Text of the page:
Ecological Research

, Volume 25, Issue 6, pp 1091–1099 | Cite as

Conservation study of Myrsine seguinii in Japan: current distribution explained by past land use and prediction of distribution by land use-planning simulation

  • Luis A. Vega
  • Fumito Koike
  • Makoto Suzuki
Original Article


The causes of the current distribution of a warm temperate tree Myrsine seguinii population were studied from topographic, geographical, and historical perspectives, and future land management to conserve this species. The study site is the Tokyo University forest located in Chiba Prefecture, at the northern distribution limit of this species. Presence and absence of individuals was surveyed in 10 × 10 m plots along the census line, making a total of 9,697 plots. The current distribution was modeled by multivariate logistic regression using environmental variables determined based on 10-m mesh digital elevation model (elevation, slope, solar radiation, topographic wetness index, surface curvature), 1-km mesh climatic information, and current (2005) and historic (1900) land-use maps. It was clarified that the current distribution area coincides with a Pinus densiflora forest present by the end of the 19th-century Meiji era, where 88.6% of individuals of M. seguinii were found. Inland suitable areas show small patches distributed among the ridges and mountainsides facing south, decreasing as the average monthly minimum winter temperature decreases. Simulated scenarios showed that in the future the potential distribution area of the studied species would decrease in the case of a complete coverage of Cryptomeria or Chamaecyparis plantation, and the case of evergreen broadleaf forest coverage would be better than these plantations. The strong effect of past land use suggests vulnerability and difficulty in the rapid recovery of M. seguinii population from human disturbance.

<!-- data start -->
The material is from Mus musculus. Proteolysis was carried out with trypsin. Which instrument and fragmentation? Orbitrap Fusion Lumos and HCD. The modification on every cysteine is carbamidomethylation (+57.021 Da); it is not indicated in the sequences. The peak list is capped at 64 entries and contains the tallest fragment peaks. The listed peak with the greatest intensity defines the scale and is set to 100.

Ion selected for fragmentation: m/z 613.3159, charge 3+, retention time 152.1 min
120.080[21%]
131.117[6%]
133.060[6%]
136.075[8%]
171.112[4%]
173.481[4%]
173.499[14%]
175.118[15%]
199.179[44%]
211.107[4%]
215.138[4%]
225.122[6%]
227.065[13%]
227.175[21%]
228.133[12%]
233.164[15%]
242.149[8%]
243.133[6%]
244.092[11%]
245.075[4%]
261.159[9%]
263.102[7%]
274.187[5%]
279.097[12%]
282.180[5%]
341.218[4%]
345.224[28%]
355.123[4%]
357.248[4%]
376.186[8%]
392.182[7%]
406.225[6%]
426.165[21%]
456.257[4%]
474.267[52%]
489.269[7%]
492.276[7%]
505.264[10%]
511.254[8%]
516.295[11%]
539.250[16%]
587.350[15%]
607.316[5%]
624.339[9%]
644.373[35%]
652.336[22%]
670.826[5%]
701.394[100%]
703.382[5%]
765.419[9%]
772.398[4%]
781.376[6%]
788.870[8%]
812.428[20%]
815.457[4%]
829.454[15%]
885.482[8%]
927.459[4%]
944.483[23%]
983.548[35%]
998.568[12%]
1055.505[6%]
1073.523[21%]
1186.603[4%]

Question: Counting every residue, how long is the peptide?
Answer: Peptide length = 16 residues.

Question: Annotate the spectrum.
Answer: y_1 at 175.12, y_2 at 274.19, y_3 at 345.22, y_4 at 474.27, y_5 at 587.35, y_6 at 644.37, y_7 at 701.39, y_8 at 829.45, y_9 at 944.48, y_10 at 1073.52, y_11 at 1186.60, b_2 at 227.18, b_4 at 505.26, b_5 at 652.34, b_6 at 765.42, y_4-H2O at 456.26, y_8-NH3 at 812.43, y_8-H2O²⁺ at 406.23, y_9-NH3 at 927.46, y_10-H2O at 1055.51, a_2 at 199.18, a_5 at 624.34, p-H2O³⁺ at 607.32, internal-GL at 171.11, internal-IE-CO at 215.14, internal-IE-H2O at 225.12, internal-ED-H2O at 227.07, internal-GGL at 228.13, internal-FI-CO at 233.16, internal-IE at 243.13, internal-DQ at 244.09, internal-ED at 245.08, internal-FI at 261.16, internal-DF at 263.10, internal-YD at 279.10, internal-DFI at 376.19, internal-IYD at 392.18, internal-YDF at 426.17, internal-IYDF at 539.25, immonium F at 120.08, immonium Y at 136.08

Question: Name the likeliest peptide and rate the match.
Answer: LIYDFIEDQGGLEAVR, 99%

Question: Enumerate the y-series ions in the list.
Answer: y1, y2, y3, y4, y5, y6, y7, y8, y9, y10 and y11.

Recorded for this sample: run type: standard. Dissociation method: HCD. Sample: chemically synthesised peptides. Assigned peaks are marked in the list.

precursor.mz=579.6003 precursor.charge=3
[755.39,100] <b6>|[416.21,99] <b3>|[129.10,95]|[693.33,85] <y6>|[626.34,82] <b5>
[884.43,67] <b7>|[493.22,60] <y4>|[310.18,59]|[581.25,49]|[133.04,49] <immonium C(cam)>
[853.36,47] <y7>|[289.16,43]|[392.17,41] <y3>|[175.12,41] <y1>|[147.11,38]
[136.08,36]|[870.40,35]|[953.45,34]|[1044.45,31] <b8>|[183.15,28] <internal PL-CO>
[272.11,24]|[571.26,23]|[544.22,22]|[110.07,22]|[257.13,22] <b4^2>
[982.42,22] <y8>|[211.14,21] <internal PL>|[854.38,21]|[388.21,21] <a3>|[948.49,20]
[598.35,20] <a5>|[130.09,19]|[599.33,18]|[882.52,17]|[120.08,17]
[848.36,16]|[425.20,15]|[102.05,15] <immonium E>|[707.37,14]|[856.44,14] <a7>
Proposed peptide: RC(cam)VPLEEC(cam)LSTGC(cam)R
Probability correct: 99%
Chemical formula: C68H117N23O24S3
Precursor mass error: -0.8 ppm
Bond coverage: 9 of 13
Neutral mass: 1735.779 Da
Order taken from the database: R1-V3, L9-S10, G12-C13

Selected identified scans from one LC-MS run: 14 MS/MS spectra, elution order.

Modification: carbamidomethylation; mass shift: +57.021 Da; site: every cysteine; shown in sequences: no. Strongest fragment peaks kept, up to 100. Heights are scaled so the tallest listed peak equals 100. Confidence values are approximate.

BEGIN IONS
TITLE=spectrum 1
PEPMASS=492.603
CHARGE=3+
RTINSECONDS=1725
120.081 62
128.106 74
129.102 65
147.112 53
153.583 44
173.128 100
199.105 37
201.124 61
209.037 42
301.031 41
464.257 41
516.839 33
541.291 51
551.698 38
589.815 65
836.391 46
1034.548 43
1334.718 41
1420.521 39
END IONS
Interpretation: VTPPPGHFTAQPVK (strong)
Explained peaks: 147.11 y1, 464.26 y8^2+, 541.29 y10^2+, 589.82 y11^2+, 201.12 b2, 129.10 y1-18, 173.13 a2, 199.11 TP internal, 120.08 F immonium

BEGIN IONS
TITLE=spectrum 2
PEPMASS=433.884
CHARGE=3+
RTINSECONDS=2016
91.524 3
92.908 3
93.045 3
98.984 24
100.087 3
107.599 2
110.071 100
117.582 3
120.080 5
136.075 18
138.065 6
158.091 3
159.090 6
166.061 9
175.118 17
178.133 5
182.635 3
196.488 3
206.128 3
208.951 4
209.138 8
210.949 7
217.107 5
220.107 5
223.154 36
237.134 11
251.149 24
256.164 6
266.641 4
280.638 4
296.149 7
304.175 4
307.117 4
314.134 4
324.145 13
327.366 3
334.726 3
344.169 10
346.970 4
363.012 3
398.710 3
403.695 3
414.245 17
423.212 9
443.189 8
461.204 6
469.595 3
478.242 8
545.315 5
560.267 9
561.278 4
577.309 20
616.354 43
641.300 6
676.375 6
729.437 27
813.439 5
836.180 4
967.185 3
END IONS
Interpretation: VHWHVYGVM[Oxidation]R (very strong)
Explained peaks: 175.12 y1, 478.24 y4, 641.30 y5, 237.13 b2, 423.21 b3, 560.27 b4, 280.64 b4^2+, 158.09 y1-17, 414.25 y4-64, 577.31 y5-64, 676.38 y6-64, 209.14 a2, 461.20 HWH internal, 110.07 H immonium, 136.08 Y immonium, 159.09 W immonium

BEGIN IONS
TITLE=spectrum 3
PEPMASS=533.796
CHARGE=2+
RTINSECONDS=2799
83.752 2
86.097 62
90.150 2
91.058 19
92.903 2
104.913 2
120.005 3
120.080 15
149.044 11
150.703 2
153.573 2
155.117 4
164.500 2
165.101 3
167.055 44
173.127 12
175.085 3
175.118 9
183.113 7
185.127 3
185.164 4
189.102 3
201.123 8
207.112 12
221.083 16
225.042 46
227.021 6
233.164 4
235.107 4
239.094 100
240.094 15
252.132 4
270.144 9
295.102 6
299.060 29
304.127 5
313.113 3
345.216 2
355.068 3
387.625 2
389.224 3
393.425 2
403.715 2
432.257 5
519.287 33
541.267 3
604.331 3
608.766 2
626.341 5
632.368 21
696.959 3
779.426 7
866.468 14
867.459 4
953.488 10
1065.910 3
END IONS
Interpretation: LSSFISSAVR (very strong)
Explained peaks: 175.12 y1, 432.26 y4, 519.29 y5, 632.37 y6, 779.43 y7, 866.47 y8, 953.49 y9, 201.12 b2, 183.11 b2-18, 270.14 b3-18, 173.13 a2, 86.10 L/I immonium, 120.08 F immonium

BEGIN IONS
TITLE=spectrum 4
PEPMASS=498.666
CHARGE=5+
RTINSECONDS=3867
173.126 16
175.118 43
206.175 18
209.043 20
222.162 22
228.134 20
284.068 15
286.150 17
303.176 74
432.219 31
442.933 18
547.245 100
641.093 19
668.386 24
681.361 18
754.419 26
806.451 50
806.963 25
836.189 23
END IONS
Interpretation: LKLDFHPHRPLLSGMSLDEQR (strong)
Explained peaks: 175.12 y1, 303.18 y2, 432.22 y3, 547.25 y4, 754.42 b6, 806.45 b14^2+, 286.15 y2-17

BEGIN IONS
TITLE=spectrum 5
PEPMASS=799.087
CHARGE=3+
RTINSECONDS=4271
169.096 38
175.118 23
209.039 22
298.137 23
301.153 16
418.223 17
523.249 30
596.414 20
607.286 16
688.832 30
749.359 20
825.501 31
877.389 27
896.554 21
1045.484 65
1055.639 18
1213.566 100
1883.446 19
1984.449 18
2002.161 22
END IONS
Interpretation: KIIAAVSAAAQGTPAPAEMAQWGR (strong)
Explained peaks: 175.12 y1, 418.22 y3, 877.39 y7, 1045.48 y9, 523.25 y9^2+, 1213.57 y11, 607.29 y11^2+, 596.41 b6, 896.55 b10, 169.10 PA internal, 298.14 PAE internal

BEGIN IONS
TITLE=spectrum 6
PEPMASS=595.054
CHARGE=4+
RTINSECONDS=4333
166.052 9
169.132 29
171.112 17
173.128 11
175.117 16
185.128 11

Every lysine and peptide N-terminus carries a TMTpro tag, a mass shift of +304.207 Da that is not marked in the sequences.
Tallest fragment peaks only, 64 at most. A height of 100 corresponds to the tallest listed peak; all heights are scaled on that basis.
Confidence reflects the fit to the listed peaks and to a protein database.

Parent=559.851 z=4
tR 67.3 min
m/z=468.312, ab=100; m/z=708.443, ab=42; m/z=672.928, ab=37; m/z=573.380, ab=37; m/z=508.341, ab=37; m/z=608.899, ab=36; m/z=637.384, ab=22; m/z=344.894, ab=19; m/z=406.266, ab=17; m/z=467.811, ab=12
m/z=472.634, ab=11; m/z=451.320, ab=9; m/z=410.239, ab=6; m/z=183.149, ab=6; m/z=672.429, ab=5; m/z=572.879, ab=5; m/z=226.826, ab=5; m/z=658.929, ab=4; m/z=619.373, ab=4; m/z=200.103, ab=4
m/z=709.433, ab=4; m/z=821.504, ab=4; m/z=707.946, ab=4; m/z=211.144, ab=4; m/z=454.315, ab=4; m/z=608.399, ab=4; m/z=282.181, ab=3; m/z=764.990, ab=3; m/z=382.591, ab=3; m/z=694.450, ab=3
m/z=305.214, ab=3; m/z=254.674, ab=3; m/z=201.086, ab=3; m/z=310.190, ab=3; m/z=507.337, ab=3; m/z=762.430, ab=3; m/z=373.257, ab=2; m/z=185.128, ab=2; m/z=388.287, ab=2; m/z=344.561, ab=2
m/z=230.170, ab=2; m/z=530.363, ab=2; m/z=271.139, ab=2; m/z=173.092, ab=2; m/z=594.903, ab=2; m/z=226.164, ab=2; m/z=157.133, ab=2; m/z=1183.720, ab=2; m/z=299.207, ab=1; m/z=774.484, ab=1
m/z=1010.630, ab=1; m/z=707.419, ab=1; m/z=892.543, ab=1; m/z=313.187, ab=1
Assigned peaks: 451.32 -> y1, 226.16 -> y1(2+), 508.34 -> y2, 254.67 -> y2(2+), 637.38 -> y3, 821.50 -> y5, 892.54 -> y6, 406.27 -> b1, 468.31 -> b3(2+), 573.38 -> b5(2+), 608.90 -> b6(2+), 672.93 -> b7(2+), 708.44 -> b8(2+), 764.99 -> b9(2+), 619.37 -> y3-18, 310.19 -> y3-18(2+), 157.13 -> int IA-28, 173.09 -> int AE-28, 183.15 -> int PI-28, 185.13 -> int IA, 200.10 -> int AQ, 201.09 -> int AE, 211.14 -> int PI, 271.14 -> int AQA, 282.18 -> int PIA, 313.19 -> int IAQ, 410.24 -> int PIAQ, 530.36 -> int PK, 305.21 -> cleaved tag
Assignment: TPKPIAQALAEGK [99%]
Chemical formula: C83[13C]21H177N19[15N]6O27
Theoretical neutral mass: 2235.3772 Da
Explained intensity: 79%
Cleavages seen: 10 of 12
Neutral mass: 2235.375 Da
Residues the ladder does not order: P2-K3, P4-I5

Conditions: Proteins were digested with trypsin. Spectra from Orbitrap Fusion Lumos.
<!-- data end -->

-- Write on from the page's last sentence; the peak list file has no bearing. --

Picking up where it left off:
Myrsine seguinii Climate Topography Landscape history Land-use scenario Logistic regression 



This research would not have been possible without the aid of the Japanese Government Ministry of Education, Culture, Sports, Science and Technology (Monbukagakusho or MEXT) who provided the financial assistance. We want to express our deep gratitude to all the members of the Ecology Laboratory of the Environmental and Information Science Faculty of the Yokohama National University for their advice and selfless help, making the work of this thesis an enjoyable experience. Special thanks to my family, who gave me essential and constant moral support.

Supplementary material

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Supplementary Fig. A (JPEG 124 kb)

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Supplementary Fig. B (JPEG 106 kb)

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Supplementary Fig. C (JPEG 119 kb)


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Copyright information

© The Ecological Society of Japan 2010

Authors and Affiliations

  1. 1.Graduate School of Environment and Information SciencesYokohama National UniversityYokohamaJapan
  2. 2.Tokyo University Forest in ChibaKamogawaJapan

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